People of SA ‘blinded by hatred’ of Zuma
Zuma’s defence suggests the belief that he’s ‘scum’ keeps people from seeing the ‘egregious’ way he has been treated
Former president Jacob Zuma’s advocate has argued South Africans have been too “blinded by hatred” for him to understand just how deeply his rights have been compromised by the National Prosecuting Authority (NPA).
Advocate Muzi Sikhakhane repeatedly suggested the belief that Zuma was “scum” had prevented many people from acknowledging the “egregious” way he had been treated, which Zuma himself maintains is the worst violation of rights experienced in democratic SA.
Zuma had been deeply “dehumanised” and stigmatised by the way the NPA had pursued its case against him, which had left him “synonymous with corruption”, said Sikhakhane.
Judge Thoba Poyo-Dlwati then asked when Zuma’s name would ever rid itself of the stigma, “because he has said he wants his day in court”.
Sikhakhane responded: “Your order condemning the unconstitutional conduct towards him will go some way towards curing the stigma.”
“While Zuma will have scars [from the stigma], the respect of the Constitution would be upheld,” he said.
Sikhakhane had earlier argued: “Violations of the Constitution, even in pursuit of the ugliest criminal we hate, cannot be condoned.”
The advocate was responding to questions from Judge Bhekisisa Mnguni, who pointed out that, although former NPA head Mokotedi Mpshe chose to withdraw charges against Zuma because of political meddling in the timing of when he was charged, there was no proof that the evidence against Zuma had been interfered with.
The state maintains it has a “very strong case” against Zuma, and has slammed his application for a permanent stay of the case against him as yet another attempt to avoid ever facing trial.
The former president’s lawyers have argued it is irrelevant whether he is guilty of the racketeering, corruption, fraud and tax evasion charges against him, but say the high court needs to interrogate whether, given the NPA’s “egregious” conduct and the “unreasonable delay” in Zuma’s prosecution, he can still receive a fair trial.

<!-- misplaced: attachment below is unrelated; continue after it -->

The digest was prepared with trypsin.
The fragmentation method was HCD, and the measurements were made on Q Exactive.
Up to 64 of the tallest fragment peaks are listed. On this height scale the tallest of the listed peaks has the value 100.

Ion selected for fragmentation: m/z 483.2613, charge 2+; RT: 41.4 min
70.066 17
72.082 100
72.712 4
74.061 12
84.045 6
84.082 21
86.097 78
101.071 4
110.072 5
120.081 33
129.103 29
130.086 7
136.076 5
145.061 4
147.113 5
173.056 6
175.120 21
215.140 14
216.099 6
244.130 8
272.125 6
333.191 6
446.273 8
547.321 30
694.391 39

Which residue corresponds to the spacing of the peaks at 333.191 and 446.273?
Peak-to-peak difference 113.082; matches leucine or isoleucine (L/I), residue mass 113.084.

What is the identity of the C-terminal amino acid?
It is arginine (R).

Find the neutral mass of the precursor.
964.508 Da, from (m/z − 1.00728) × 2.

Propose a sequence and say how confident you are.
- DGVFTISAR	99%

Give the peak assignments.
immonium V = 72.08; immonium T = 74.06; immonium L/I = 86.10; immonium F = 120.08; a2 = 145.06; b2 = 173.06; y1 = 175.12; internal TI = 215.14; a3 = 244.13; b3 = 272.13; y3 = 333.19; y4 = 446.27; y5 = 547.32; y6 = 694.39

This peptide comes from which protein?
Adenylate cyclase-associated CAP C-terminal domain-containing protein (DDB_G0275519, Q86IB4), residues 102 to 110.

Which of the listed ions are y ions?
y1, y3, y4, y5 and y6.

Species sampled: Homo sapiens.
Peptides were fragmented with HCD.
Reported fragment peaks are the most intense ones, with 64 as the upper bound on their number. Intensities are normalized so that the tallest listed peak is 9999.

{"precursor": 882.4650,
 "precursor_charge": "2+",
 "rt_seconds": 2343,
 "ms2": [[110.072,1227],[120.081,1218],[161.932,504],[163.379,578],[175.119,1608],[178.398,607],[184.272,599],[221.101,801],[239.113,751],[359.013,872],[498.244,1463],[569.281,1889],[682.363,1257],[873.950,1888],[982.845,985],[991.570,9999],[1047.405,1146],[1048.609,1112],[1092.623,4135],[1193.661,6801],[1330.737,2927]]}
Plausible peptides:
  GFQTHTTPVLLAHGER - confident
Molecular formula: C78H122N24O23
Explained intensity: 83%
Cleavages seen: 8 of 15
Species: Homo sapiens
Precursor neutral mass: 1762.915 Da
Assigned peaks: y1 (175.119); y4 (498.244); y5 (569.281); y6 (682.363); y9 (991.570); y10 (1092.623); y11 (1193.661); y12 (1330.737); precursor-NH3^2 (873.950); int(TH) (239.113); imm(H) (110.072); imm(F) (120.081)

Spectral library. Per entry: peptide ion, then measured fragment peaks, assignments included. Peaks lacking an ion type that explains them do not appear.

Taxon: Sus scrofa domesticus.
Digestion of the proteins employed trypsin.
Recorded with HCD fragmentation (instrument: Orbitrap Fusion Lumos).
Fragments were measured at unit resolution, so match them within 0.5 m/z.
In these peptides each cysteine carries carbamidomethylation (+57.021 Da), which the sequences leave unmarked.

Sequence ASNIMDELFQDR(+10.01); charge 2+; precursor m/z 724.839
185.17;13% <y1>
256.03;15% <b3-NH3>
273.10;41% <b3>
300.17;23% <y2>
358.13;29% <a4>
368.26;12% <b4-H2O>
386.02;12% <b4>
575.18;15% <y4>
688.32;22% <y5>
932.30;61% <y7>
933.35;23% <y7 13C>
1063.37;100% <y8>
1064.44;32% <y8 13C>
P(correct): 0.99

Crucial to their case is their argument that Zuma should have been charged with his former financial adviser, Schabir Shaik, who was convicted of corrupting him in 2005.
According to Sikhakhane, the outcome of Shaik’s trial may have been different if Zuma had been able to cross-examine him as his co-accused.
“The effect … was that he [Zuma] was tried in his absence.”
Sikhakhane read whole chunks of the so-called Spy Tapes recording transcripts, in which former Scorpions head Leonard McCarthy was recorded swearing at two Appeal Court judges who ruled against the state in Zuma’s challenge to the legality of the Scorpions’ raids on him and his lawyers.
He used these excerpts to argue that McCarthy and former prosecutions head Bulelani Ngcuka – who, Zuma’s lawyers contend, maliciously chose not to put him on trial with Shaik – conflated their political objective of supporting former president Thabo Mbeki with key decisions about how the case against Zuma should proceed.
Zuma’s advocate, Thabani Masuku, has further argued that the evidence given by newly appointed Asset Forfeiture Unit head Willie Hofmeyr in support of the NPA’s 2009 decision to drop the case against Zuma – in which he argued there was a political motive to the prosecution – proved that the state had been responsible for “constitutional violations”.
“They stabbed constitutional process in the heart.”
Hofmeyr recently told the Mokgoro inquiry, interrogating ousted NPA heads Nomgcobo Jiba and Lawrence Mrwebi’s fitness to hold office, that he had “overreacted” to the Spy Tapes. His evidence was further condemned by the Supreme Court of Appeal, which said he and Mpshe appeared to be “straining to find justification” for discontinuing the Zuma prosecution.